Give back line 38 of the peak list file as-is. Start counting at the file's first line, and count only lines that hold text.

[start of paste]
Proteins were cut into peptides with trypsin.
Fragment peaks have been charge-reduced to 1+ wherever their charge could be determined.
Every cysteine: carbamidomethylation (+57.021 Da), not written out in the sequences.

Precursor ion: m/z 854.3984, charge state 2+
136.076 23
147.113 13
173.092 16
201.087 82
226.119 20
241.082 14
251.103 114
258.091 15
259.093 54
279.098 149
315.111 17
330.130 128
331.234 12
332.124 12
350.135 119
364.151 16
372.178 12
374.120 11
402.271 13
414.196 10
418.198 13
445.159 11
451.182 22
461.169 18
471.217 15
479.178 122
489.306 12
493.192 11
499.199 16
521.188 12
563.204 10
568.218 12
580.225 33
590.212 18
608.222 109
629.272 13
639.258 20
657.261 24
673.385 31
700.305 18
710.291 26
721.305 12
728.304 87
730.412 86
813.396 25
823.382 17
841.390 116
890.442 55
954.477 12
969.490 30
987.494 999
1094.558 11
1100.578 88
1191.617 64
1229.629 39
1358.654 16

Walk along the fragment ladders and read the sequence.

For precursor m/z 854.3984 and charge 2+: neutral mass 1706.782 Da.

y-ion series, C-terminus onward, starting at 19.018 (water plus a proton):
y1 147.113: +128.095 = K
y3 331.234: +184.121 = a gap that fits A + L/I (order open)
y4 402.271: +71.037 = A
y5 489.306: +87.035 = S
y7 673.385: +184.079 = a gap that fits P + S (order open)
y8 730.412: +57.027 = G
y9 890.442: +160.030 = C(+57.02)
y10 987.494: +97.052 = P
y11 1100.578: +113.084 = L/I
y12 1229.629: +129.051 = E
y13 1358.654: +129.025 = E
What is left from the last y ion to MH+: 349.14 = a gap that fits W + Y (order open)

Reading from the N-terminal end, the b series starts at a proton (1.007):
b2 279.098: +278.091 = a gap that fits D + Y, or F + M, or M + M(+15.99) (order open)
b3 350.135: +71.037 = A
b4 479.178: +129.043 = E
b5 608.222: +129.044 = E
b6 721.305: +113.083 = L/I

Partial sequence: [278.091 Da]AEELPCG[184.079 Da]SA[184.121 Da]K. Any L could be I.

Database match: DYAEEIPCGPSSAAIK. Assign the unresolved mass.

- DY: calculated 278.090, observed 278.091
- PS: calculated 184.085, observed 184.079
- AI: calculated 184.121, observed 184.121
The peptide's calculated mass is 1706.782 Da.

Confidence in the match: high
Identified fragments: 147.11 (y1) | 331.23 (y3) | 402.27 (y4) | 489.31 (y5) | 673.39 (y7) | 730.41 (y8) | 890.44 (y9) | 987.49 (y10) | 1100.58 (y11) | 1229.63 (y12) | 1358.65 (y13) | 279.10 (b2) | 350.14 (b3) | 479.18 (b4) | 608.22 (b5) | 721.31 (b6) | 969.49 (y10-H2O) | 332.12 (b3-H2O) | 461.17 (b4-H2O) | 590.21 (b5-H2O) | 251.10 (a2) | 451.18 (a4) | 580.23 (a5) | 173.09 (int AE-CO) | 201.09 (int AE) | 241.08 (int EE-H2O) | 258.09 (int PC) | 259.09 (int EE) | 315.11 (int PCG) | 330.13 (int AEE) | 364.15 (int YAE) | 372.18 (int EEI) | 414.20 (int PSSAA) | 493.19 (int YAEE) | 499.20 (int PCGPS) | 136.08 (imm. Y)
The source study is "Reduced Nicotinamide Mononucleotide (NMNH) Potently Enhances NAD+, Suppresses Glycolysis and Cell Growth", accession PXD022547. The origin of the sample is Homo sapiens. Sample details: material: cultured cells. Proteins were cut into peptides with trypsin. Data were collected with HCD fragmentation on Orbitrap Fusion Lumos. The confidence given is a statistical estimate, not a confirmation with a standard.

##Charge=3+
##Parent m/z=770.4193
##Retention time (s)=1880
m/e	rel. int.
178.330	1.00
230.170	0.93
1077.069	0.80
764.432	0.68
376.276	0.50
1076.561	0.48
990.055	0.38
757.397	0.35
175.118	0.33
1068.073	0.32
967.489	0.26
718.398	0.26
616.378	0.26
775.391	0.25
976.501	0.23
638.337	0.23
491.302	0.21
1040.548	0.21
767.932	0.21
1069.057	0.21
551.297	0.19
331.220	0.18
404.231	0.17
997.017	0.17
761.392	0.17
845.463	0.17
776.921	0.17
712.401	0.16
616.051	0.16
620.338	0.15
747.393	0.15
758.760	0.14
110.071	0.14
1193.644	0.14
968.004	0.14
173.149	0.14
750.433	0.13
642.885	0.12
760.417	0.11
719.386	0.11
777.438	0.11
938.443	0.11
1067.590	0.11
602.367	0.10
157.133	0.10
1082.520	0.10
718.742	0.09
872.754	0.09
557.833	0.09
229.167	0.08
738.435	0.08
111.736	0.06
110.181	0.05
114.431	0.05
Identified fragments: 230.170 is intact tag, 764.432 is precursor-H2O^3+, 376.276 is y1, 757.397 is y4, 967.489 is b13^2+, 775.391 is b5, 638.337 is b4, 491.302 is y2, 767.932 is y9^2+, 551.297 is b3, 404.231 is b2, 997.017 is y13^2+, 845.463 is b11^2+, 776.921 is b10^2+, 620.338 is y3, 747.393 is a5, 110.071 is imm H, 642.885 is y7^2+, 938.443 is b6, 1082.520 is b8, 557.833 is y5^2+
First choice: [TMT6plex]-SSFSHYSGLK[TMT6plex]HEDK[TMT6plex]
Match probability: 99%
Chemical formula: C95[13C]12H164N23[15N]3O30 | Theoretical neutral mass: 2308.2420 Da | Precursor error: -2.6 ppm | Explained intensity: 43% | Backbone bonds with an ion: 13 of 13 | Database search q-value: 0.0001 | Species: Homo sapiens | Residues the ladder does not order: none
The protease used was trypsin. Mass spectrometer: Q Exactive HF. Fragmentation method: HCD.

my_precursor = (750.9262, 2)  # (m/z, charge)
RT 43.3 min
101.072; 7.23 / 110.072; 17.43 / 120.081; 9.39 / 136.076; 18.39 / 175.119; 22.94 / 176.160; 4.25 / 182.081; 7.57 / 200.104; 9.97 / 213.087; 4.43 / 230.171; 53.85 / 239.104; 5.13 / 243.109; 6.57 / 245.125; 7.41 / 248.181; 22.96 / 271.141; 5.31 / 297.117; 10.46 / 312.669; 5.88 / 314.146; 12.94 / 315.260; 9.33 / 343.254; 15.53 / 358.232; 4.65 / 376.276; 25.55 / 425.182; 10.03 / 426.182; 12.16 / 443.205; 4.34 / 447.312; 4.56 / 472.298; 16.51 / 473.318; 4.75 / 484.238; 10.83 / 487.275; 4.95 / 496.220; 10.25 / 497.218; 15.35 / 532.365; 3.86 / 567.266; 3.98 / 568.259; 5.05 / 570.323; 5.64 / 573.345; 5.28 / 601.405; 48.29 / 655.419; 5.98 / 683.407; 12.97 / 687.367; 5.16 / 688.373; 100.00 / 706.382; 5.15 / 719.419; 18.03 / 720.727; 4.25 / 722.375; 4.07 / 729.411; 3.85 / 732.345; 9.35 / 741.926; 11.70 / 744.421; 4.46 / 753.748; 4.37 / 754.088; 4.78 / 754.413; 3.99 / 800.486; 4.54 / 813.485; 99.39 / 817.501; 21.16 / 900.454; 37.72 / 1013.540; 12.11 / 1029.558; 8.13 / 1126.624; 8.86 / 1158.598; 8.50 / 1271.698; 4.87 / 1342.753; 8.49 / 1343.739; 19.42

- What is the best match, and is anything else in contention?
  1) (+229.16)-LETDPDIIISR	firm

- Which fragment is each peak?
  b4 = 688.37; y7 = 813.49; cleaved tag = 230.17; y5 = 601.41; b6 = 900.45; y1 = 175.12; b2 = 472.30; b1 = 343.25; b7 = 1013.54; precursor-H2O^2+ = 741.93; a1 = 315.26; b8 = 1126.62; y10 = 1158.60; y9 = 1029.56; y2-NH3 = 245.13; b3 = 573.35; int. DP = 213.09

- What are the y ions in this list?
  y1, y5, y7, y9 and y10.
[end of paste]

590.212 18